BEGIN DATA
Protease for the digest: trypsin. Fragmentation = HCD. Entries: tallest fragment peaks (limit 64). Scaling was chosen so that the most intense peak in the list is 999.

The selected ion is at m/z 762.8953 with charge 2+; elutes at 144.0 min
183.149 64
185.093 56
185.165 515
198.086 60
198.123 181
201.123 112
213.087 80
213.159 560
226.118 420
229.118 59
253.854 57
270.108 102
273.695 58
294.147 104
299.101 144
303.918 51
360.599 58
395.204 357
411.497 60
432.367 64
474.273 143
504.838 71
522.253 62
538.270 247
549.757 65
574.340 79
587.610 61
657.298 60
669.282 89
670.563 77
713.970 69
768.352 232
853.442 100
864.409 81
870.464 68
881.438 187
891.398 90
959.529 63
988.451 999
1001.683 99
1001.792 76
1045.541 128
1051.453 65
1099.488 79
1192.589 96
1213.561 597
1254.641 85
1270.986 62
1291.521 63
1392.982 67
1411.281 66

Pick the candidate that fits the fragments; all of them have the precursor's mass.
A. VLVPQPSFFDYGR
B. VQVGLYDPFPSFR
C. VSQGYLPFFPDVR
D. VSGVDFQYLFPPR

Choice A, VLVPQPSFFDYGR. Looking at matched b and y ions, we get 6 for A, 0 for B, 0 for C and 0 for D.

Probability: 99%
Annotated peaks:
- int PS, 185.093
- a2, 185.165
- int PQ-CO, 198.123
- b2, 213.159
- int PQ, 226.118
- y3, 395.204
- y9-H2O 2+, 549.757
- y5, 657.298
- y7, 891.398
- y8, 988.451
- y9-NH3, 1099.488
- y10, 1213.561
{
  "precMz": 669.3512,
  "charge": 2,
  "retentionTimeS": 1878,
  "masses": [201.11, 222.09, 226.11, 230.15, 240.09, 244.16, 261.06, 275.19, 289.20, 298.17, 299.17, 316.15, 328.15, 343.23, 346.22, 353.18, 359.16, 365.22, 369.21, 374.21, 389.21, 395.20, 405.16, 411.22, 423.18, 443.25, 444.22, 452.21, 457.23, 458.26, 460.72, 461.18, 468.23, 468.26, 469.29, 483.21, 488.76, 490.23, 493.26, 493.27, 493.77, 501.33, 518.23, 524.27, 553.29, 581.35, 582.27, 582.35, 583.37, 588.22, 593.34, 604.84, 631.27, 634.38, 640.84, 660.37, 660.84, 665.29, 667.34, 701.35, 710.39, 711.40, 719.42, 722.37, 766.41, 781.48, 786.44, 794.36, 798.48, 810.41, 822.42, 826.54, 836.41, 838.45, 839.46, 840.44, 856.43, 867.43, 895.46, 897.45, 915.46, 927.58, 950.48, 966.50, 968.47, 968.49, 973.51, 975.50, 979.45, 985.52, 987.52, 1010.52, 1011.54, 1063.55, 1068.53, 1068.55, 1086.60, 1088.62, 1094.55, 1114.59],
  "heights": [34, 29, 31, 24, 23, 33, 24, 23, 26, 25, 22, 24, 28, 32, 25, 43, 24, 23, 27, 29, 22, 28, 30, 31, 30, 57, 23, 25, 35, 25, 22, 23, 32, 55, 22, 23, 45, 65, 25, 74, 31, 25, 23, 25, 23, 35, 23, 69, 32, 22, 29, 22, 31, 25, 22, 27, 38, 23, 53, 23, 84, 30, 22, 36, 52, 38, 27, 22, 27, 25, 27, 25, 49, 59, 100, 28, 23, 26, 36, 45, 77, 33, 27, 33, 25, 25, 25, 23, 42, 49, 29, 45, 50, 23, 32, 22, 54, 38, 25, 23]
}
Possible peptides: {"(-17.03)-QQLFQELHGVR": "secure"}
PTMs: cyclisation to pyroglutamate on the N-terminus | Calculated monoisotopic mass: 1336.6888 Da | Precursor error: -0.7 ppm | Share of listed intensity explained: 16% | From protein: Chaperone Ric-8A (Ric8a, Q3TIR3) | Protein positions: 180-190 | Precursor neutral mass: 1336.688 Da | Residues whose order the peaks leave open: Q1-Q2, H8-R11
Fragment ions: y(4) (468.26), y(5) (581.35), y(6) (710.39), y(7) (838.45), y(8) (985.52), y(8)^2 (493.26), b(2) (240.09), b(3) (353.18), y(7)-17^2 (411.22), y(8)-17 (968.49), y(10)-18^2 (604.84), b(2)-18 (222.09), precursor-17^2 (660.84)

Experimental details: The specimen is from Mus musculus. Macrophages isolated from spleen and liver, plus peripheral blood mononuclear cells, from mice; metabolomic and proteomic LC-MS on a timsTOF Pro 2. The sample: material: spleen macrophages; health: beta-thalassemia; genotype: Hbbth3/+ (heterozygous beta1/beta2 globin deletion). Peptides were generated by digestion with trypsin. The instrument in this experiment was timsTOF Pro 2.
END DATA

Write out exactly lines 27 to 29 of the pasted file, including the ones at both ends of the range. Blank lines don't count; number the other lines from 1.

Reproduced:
549.757 65
574.340 79
587.610 61